Perhaps the most central of these beliefs was the belief in mechanical progress. Concealed within this notion was the assumption that human improvement would come about more rapidly, indeed almost automatically, through devoting all our energies to the expansion of scientific knowledge and to technological inventions; that traditional knowledge and experience, traditional forms and values, acted as a brake upon such expansion and invention, and that since the order embodied by the machine was the highest type of order, no brakes of any kind were desirable. Whereas all organic evolution is cumulative and purposeful, in that the past is still present in the future, and the future, as potentiality, is already present in the past, mechanical progress existed in a one-dimensional time, the present. Under the idea of mechanical progress only the present counted, and continual change was needed in order to prevent the present from becoming passé, and thus unfashionable. Progress was accordingly measured by novelty, constant change and mechanical difference, not by continuity and human improvement.

In every department, the nineteenth century ruthlessly swept away old ideas, old traditions and institutions, and not least old buildings, confident that nothing would be lost that the machine could not replace or improve. Have we forgotten that the central shrine of our Independence and our Constitution, Independence Hall, was almost sold off to the highest bidder in the early part of that century? But this anti-traditionalism imposed a penalty upon modern architecture; and that is, it was deprived by its own assumptions of either recognizing its essential continuity with the past or of building upon its own tradition. In wiping out the past, unfortunately, the cult of the machine surreptitiously destroyed its own future – and left only an under-dimensioned present, scheduled like any speculative building investment, for quick replacement.

Beneath this belief in mechanical progress as an end in itself was still another conviction: that one of the important functions of architecture was to express its civilization. This conviction was a sound one; and indeed, even without conviction, that condition whether openly recognized or unconsciously fulfilled is unavoidable. But those of us who insisted upon the value of this expression were perhaps unprepared for what it would reveal about “modern times.” We used the word modern as a “praise-word,” in Robert Frost’s vocabulary; and we overlooked the possibility that modern technics, which had given us instant communication, would also provide us with instantaneous mass extermination: or the fact that in its hospitals and medical services and sanitary precautions it would reduce diseases and allay pain; but it has also polluted our food, befouled the air with smog, and produced new tensions and new diseases and new anxieties, as crippling as those that have been banished. Modern psychology has introduced man to the depths of his own nature, in all its immense variety and creative potentiality; but it has also produced the bureaucratic personality, sterilized, regimented, overcontrolled, ultimately hostile to every form of life than its own: cut off from human resources and human roots.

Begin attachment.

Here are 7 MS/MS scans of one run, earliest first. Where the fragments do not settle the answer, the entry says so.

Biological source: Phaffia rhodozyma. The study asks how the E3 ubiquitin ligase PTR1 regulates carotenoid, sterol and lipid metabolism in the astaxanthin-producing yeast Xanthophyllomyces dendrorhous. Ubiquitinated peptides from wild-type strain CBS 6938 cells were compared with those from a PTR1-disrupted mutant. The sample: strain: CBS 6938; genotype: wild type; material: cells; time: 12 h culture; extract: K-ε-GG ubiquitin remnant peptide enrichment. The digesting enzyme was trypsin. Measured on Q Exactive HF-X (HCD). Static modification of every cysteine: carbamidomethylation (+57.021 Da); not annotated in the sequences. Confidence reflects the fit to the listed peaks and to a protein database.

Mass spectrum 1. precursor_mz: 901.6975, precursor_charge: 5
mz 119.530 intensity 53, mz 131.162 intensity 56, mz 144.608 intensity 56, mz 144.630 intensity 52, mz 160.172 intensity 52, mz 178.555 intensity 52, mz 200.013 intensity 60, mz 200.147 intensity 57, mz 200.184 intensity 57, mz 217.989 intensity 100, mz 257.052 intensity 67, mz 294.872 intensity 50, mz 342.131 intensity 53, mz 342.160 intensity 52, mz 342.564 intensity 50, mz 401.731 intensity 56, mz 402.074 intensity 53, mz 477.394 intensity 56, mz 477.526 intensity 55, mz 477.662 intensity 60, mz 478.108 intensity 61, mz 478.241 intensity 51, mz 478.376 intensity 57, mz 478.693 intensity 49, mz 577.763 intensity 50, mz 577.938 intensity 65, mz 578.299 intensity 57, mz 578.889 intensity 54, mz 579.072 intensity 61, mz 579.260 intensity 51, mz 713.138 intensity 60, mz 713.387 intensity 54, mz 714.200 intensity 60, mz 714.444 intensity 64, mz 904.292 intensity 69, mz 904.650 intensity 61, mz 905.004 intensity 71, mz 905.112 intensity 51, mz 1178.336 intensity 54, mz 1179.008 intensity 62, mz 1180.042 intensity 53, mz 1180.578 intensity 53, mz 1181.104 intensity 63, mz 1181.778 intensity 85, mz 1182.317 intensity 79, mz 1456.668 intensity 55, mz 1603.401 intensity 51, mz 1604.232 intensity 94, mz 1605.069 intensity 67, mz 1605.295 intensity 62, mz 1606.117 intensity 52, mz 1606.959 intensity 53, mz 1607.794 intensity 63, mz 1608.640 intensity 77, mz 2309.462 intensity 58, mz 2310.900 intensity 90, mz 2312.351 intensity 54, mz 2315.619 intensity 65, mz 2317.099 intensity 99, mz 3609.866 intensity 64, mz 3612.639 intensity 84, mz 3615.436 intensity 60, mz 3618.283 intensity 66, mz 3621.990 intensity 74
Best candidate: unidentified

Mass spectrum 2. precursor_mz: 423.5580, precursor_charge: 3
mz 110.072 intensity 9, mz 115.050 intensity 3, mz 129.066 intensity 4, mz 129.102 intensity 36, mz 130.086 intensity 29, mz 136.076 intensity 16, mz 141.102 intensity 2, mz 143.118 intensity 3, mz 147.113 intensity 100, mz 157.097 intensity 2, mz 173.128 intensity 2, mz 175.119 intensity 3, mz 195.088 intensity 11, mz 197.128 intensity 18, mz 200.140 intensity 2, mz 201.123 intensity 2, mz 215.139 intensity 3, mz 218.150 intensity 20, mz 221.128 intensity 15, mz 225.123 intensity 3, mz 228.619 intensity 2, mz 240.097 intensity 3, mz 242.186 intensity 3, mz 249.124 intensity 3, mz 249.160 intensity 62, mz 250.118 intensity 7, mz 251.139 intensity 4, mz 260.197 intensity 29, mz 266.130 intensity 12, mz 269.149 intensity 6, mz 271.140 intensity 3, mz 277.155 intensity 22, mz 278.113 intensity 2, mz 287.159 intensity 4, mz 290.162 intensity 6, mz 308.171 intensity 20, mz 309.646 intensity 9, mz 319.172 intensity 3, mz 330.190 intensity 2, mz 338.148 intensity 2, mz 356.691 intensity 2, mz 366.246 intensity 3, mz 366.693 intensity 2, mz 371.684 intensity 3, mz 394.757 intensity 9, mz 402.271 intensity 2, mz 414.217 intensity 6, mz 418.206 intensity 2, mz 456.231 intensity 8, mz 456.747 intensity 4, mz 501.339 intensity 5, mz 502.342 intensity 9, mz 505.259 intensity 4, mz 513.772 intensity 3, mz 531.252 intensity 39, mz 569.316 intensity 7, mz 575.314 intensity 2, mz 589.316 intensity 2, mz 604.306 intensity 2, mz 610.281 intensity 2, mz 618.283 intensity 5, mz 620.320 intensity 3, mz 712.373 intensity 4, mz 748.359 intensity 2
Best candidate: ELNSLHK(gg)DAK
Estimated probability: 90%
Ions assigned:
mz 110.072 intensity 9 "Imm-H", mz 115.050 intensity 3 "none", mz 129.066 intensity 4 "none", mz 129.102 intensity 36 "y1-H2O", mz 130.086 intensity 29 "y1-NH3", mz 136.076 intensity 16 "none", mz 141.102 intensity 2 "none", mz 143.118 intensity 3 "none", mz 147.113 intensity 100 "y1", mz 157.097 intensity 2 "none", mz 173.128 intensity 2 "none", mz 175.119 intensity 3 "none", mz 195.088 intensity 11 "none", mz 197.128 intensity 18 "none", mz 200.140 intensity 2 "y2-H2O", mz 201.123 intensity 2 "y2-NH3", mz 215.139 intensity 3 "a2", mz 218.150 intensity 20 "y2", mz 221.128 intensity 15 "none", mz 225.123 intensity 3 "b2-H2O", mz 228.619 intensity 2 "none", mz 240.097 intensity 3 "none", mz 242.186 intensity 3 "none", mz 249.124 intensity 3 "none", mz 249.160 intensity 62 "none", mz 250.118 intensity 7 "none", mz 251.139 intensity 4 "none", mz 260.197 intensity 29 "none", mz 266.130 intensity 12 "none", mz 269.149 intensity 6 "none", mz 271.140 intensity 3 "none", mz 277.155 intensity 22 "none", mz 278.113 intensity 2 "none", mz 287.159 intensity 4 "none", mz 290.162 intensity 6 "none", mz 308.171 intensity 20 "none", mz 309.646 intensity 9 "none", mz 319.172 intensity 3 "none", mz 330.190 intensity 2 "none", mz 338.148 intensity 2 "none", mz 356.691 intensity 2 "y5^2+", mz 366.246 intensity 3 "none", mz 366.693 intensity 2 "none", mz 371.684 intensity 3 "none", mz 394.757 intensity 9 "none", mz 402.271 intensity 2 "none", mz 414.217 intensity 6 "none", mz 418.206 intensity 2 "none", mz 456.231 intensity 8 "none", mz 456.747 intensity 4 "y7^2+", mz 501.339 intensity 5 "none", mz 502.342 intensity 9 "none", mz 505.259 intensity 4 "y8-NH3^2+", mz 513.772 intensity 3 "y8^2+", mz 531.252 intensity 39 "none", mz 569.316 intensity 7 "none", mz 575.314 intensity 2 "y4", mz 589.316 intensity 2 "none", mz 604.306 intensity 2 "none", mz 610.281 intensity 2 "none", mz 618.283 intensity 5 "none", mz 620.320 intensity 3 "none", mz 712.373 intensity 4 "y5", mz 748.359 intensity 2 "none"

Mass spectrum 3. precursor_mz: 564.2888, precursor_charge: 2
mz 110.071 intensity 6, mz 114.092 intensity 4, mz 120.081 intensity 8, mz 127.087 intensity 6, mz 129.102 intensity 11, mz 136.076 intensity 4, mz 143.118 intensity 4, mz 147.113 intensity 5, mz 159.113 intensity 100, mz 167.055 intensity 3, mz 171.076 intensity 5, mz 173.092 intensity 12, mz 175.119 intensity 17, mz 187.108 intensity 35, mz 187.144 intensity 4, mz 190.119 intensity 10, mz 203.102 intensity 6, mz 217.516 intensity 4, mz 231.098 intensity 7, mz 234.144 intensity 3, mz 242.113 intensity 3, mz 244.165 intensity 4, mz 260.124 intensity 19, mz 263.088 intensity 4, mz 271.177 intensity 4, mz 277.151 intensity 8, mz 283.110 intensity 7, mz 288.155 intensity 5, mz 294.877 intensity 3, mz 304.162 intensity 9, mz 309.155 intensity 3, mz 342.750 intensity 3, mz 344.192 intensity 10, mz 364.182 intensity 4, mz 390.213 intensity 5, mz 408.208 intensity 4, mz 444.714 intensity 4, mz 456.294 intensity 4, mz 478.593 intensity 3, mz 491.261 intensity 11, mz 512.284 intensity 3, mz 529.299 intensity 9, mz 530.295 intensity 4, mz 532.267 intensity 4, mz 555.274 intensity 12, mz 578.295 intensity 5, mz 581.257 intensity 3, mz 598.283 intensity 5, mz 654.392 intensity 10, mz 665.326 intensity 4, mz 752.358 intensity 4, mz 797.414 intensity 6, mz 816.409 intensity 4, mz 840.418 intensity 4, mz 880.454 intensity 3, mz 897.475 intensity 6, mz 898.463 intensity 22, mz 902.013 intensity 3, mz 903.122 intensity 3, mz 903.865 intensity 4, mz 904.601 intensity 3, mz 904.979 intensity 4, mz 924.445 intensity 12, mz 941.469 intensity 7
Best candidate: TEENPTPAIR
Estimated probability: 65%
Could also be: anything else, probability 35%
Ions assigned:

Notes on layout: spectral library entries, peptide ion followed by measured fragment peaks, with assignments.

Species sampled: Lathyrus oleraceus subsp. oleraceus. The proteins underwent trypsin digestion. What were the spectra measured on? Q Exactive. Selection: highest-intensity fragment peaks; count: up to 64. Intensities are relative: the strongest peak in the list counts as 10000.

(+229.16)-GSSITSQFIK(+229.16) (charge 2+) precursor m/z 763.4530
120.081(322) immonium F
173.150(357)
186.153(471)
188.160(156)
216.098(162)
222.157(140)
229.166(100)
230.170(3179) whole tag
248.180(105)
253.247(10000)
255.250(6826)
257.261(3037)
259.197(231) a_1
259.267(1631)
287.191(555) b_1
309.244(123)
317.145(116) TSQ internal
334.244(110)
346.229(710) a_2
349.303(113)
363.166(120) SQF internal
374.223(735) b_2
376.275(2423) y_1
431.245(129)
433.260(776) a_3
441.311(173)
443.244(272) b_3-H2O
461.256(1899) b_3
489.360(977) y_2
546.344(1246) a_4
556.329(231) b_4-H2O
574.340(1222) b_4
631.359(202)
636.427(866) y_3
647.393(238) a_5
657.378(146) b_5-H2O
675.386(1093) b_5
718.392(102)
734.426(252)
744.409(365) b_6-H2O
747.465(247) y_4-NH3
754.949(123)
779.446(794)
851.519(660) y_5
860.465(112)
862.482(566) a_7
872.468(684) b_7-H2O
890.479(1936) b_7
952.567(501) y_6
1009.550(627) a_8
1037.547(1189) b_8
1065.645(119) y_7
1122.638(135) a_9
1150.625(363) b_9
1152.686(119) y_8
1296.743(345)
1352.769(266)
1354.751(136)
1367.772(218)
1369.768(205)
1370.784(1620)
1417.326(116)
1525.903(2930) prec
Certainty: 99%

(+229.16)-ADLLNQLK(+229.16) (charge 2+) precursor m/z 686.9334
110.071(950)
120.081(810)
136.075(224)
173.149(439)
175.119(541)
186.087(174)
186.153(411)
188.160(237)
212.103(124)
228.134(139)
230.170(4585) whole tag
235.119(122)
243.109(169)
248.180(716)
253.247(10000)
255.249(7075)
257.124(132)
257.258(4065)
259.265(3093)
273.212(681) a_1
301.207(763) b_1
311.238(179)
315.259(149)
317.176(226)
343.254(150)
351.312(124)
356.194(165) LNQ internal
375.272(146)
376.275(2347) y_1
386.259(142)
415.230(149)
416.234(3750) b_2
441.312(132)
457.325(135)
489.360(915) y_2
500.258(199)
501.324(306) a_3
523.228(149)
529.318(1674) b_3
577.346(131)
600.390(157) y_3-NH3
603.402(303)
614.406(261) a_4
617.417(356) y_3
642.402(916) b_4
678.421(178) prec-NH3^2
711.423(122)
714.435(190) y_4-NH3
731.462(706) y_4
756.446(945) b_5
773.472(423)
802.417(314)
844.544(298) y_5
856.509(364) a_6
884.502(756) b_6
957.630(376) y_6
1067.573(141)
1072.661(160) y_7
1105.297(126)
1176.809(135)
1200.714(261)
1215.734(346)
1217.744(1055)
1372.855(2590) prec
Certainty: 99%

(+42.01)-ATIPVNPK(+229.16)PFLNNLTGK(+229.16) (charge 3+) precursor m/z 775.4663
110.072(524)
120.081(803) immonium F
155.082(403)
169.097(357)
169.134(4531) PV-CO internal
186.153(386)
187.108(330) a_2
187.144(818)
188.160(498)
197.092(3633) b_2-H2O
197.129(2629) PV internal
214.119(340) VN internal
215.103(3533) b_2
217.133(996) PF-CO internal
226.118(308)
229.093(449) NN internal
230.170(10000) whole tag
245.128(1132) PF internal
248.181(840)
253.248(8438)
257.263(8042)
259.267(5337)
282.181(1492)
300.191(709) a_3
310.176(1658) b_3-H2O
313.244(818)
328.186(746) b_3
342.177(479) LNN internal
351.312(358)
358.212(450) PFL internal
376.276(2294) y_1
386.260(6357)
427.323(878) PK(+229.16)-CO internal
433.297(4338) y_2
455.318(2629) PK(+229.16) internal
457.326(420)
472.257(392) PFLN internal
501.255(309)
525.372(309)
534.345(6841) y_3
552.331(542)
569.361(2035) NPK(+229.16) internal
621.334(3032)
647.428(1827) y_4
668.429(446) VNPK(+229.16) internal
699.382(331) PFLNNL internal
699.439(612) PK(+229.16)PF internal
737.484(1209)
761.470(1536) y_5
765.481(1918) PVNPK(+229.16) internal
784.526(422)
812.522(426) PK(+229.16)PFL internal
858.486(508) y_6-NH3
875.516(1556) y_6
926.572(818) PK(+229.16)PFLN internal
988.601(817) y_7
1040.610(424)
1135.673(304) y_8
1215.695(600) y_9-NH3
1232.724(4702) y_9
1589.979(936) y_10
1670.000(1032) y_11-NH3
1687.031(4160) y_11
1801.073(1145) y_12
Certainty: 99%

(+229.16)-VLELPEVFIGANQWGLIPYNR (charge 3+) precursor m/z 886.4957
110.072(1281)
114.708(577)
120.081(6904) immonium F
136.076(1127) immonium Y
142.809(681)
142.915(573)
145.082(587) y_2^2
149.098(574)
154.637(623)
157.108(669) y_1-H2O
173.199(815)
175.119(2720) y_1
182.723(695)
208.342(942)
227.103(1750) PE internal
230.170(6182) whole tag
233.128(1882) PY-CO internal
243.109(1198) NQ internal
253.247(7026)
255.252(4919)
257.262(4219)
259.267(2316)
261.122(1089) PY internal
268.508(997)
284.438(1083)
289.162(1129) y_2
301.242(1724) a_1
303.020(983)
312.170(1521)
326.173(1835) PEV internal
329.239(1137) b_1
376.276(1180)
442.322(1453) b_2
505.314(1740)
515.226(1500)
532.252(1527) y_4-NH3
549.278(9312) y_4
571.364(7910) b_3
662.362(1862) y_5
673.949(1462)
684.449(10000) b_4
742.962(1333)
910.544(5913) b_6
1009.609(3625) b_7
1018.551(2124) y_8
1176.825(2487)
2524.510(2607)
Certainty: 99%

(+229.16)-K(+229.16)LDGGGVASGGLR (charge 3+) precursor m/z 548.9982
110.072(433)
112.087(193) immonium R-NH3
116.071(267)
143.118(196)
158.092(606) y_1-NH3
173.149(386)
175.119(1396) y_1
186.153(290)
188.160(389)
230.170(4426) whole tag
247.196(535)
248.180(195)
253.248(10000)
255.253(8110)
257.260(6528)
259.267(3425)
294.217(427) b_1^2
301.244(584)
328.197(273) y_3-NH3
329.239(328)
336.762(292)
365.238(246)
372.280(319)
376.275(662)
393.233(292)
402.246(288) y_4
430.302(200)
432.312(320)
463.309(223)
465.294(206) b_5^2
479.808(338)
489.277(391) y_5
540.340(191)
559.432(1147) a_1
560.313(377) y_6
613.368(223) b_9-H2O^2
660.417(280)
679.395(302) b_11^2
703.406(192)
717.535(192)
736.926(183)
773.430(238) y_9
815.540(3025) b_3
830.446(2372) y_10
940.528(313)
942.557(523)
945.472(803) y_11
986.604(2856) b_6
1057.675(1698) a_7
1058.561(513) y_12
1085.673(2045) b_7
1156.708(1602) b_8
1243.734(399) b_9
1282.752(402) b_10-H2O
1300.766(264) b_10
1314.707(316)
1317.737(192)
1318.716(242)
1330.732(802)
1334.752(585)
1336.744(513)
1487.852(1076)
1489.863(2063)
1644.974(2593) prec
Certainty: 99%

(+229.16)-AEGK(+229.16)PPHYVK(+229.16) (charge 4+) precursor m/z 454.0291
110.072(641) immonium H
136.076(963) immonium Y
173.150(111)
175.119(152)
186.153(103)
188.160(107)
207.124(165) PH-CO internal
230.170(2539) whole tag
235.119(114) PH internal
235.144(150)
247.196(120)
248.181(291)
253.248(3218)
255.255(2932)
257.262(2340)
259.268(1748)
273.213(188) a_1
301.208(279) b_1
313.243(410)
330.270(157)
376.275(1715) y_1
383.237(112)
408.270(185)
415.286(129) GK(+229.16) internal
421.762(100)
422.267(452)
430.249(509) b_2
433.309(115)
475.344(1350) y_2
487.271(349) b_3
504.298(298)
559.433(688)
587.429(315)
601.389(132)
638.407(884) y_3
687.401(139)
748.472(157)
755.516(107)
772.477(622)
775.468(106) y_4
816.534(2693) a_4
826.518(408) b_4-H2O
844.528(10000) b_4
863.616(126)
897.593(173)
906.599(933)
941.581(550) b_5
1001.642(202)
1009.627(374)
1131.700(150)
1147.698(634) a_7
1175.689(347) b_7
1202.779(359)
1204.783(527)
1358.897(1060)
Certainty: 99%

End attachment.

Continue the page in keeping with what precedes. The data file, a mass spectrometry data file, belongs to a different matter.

Since modern architecture has begun to express modern civilization, without hypocrisy and concealment that the eclectic architects used to practice, it is not perhaps surprising that the unpleasant features of our civilization should be as conspicuous as its finest and most admirable achievements. We have been living in a fool’s paradise, so far as we took for granted that mechanical progress would solve all the problems of human existence, by introducing man into the brave new, simplified, automatic world of the machine. If we look at our buildings today, with open eyes, we shall find that even handling the great positive forces of our time, with admirable constructive facility, the greater number of them have neglected even the scientific data they need for a good solution. There is hardly a single great innovation in building this last thirty years – total air conditioning, all-day fluorescent lighting, the all-glass wall – that pays any respect to either the meteorological, the biological or the psychological knowledge already available, for this knowledge calls for radical alterations in their use. And still less do these innovations heed humans activities or personal desires.